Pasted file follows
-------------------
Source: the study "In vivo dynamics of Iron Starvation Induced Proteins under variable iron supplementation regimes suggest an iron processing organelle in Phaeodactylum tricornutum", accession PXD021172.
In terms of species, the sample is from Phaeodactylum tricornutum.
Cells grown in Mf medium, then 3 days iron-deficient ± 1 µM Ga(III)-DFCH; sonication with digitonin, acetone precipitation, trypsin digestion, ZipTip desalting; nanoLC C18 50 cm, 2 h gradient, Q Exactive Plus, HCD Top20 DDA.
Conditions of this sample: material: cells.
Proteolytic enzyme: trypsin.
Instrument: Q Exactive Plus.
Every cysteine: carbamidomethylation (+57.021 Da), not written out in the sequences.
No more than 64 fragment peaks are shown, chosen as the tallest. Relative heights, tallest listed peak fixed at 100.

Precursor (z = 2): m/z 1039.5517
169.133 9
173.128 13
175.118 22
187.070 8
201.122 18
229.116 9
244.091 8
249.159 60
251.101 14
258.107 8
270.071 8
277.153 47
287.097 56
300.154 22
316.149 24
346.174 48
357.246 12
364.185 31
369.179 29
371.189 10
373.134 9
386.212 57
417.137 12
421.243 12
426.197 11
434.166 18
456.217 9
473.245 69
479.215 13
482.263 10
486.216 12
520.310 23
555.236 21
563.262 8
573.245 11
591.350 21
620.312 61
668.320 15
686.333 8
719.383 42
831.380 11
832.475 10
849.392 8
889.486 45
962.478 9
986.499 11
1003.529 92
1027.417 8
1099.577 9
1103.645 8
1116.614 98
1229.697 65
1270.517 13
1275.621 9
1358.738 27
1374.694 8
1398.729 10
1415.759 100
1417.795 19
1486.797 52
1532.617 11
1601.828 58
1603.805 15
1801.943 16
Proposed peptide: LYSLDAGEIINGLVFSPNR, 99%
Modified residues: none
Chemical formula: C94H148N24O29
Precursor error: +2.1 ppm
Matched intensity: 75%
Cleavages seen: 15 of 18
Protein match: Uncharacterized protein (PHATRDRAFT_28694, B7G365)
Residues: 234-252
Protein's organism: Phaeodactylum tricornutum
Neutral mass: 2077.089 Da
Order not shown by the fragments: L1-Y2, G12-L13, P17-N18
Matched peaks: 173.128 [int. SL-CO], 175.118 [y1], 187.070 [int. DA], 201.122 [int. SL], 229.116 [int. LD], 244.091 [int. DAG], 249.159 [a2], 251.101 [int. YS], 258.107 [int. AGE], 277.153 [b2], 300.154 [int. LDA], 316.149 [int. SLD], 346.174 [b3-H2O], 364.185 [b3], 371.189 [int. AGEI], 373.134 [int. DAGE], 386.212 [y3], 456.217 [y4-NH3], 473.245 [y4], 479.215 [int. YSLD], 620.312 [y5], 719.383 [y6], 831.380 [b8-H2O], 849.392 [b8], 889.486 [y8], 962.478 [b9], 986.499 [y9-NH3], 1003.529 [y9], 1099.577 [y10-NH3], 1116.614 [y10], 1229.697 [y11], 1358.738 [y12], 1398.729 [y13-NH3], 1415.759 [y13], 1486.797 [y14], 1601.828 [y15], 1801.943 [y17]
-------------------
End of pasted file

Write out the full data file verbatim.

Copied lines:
Source: the study "In vivo dynamics of Iron Starvation Induced Proteins under variable iron supplementation regimes suggest an iron processing organelle in Phaeodactylum tricornutum", accession PXD021172.
In terms of species, the sample is from Phaeodactylum tricornutum.
Cells grown in Mf medium, then 3 days iron-deficient ± 1 µM Ga(III)-DFCH; sonication with digitonin, acetone precipitation, trypsin digestion, ZipTip desalting; nanoLC C18 50 cm, 2 h gradient, Q Exactive Plus, HCD Top20 DDA.
Conditions of this sample: material: cells.
Proteolytic enzyme: trypsin.
Instrument: Q Exactive Plus.
Every cysteine: carbamidomethylation (+57.021 Da), not written out in the sequences.
No more than 64 fragment peaks are shown, chosen as the tallest. Relative heights, tallest listed peak fixed at 100.

Precursor (z = 2): m/z 1039.5517
169.133 9
173.128 13
175.118 22
187.070 8
201.122 18
229.116 9
244.091 8
249.159 60
251.101 14
258.107 8
270.071 8
277.153 47
287.097 56
300.154 22
316.149 24
346.174 48
357.246 12
364.185 31
369.179 29
371.189 10
373.134 9
386.212 57
417.137 12
421.243 12
426.197 11
434.166 18
456.217 9
473.245 69
479.215 13
482.263 10
486.216 12
520.310 23
555.236 21
563.262 8
573.245 11
591.350 21
620.312 61
668.320 15
686.333 8
719.383 42
831.380 11
832.475 10
849.392 8
889.486 45
962.478 9
986.499 11
1003.529 92
1027.417 8
1099.577 9
1103.645 8
1116.614 98
1229.697 65
1270.517 13
1275.621 9
1358.738 27
1374.694 8
1398.729 10
1415.759 100
1417.795 19
1486.797 52
1532.617 11
1601.828 58
1603.805 15
1801.943 16
Proposed peptide: LYSLDAGEIINGLVFSPNR, 99%
Modified residues: none
Chemical formula: C94H148N24O29
Precursor error: +2.1 ppm
Matched intensity: 75%
Cleavages seen: 15 of 18
Protein match: Uncharacterized protein (PHATRDRAFT_28694, B7G365)
Residues: 234-252
Protein's organism: Phaeodactylum tricornutum
Neutral mass: 2077.089 Da
Order not shown by the fragments: L1-Y2, G12-L13, P17-N18
Matched peaks: 173.128 [int. SL-CO], 175.118 [y1], 187.070 [int. DA], 201.122 [int. SL], 229.116 [int. LD], 244.091 [int. DAG], 249.159 [a2], 251.101 [int. YS], 258.107 [int. AGE], 277.153 [b2], 300.154 [int. LDA], 316.149 [int. SLD], 346.174 [b3-H2O], 364.185 [b3], 371.189 [int. AGEI], 373.134 [int. DAGE], 386.212 [y3], 456.217 [y4-NH3], 473.245 [y4], 479.215 [int. YSLD], 620.312 [y5], 719.383 [y6], 831.380 [b8-H2O], 849.392 [b8], 889.486 [y8], 962.478 [b9], 986.499 [y9-NH3], 1003.529 [y9], 1099.577 [y10-NH3], 1116.614 [y10], 1229.697 [y11], 1358.738 [y12], 1398.729 [y13-NH3], 1415.759 [y13], 1486.797 [y14], 1601.828 [y15], 1801.943 [y17]